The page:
Bring your arms behind your back and link your fingers with your palms facing inward. Straighten your arms and lift them up until you feel a stretch in your arms, shoulders, and chest. Hold for 15 seconds and relax. Repeat the stretch for another 15 to 30 seconds.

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Back

Sit tall in your chair and try to turn to grab the back of the chair while keeping your feet flat on the floor. Hold for 15 seconds and relax. Repeat the stretch turning to the other side.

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Hips

Cross one ankle onto the opposite knee and sit tall. Then, lean forward from your hips, keeping your chest upright. This stretches the outer hip, which is the reason for many back problems. Hold for 15 seconds and relax. Repeat using the other leg.

The Benefits of Breakfast

Author: Rosetta Danigole, Lead Nutritionist at UMC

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Are You a Breakfast Eater?

Studies show that there are many benefits to choosing a healthy breakfast every morning.

First, there’s the energy factor. Your brain needs glucose from food – especially good carbohydrates such as whole grains, fresh fruits and low-fat dairy products – in order to work well.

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What Happens When You Skip Breakfast

When you skip breakfast you may end up with a brain-energy slump by mid-morning.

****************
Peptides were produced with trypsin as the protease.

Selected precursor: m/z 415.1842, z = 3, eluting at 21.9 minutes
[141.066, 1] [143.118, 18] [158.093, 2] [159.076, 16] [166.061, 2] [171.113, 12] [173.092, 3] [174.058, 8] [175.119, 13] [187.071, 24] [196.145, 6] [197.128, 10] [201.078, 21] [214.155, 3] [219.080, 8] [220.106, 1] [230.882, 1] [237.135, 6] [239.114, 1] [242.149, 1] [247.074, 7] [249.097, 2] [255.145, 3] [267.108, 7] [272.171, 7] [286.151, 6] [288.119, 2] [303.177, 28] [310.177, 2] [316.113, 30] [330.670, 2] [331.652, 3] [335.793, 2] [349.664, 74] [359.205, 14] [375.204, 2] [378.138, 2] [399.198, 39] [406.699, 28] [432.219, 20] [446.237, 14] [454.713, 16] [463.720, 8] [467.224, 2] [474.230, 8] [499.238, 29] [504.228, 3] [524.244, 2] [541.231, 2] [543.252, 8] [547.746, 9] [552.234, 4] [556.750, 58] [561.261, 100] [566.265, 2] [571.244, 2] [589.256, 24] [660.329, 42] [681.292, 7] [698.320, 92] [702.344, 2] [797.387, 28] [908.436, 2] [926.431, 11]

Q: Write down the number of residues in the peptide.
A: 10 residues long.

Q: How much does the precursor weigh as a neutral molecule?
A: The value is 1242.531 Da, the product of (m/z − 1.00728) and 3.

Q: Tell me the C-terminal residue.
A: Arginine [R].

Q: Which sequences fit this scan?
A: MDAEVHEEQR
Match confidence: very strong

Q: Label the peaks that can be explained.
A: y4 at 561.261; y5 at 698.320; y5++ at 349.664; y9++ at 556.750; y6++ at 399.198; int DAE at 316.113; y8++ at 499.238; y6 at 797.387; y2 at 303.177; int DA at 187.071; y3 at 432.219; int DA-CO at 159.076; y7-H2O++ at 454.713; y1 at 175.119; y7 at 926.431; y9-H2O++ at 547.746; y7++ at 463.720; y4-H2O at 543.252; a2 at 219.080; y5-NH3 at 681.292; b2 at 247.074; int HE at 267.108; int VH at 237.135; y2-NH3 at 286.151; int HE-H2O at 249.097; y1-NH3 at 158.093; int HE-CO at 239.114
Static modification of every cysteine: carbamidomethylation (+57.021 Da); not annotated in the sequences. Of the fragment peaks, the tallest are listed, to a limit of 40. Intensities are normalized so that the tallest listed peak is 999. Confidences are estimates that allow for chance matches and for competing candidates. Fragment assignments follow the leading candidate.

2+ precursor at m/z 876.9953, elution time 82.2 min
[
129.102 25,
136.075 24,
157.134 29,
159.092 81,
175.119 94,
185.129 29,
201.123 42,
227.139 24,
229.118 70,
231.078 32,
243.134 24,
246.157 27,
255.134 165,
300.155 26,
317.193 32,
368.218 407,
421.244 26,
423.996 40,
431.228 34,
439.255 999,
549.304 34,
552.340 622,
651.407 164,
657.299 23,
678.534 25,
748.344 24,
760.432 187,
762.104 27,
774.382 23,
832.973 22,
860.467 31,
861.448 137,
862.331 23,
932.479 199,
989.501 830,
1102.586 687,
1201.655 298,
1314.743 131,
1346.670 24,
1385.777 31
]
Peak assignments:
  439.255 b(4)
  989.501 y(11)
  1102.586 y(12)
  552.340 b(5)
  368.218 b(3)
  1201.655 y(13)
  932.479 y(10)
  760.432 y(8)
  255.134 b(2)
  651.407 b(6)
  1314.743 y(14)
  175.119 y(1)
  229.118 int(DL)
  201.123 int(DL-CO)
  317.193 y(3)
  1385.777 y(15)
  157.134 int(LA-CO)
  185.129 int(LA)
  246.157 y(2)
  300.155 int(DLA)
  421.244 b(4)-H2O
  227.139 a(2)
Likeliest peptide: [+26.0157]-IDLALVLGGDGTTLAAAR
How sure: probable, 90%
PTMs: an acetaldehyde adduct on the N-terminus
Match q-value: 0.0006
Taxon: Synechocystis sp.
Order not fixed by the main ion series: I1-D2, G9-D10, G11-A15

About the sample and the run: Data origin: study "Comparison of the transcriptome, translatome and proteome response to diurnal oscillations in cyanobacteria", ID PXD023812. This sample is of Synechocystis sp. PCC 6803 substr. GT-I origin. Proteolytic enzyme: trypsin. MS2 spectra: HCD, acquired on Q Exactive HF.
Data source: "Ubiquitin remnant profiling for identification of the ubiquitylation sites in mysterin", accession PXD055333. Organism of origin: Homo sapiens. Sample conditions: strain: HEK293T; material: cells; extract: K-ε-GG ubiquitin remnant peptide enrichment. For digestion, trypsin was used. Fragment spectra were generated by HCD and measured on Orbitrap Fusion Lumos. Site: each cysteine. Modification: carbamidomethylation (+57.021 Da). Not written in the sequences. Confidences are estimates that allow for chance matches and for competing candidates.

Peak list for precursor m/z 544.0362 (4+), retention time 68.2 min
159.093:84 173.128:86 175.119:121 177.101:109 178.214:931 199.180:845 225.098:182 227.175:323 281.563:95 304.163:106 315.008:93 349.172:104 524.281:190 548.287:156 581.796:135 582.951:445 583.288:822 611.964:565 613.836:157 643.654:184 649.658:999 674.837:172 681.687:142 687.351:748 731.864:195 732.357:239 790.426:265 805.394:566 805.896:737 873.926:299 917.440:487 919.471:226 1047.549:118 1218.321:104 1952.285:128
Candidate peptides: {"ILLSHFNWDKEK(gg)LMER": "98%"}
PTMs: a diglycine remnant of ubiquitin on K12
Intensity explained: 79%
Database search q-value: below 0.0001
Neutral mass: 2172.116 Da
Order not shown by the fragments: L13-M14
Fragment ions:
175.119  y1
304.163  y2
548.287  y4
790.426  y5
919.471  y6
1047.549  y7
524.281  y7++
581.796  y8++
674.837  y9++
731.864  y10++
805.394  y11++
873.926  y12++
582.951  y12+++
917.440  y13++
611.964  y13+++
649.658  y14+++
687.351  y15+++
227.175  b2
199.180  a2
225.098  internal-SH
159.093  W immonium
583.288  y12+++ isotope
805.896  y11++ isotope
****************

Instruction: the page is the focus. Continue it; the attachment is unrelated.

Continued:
Skipping the benefits of breakfast can lead to an increase in LDL (“bad” cholesterol) levels, according to researchers.

Going without breakfast means you likely will eat more throughout the day. People who eat breakfast, on the other hand, get their metabolism humming and tend not to consume as many calories during the entire day, so they wind up weighing less than those who don’t get the benefits of eating breakfast.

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You may be jeopardizing your long-term health. One study found that those who skipped breakfast were more resistant to insulin. Insulin resistance increases the risk of developing diabetes.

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If you are not a breakfast eater and have a hard time eating in the morning you may just have a bad habit.  To start breaking that habit try a light breakfast such as a banana and a glass of milk or even a cup of low fat low-sugar yogurt and fruit.  You may just need to re-train your system to accepting food in the morning.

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Lastly, what are the good and bad breakfast choices?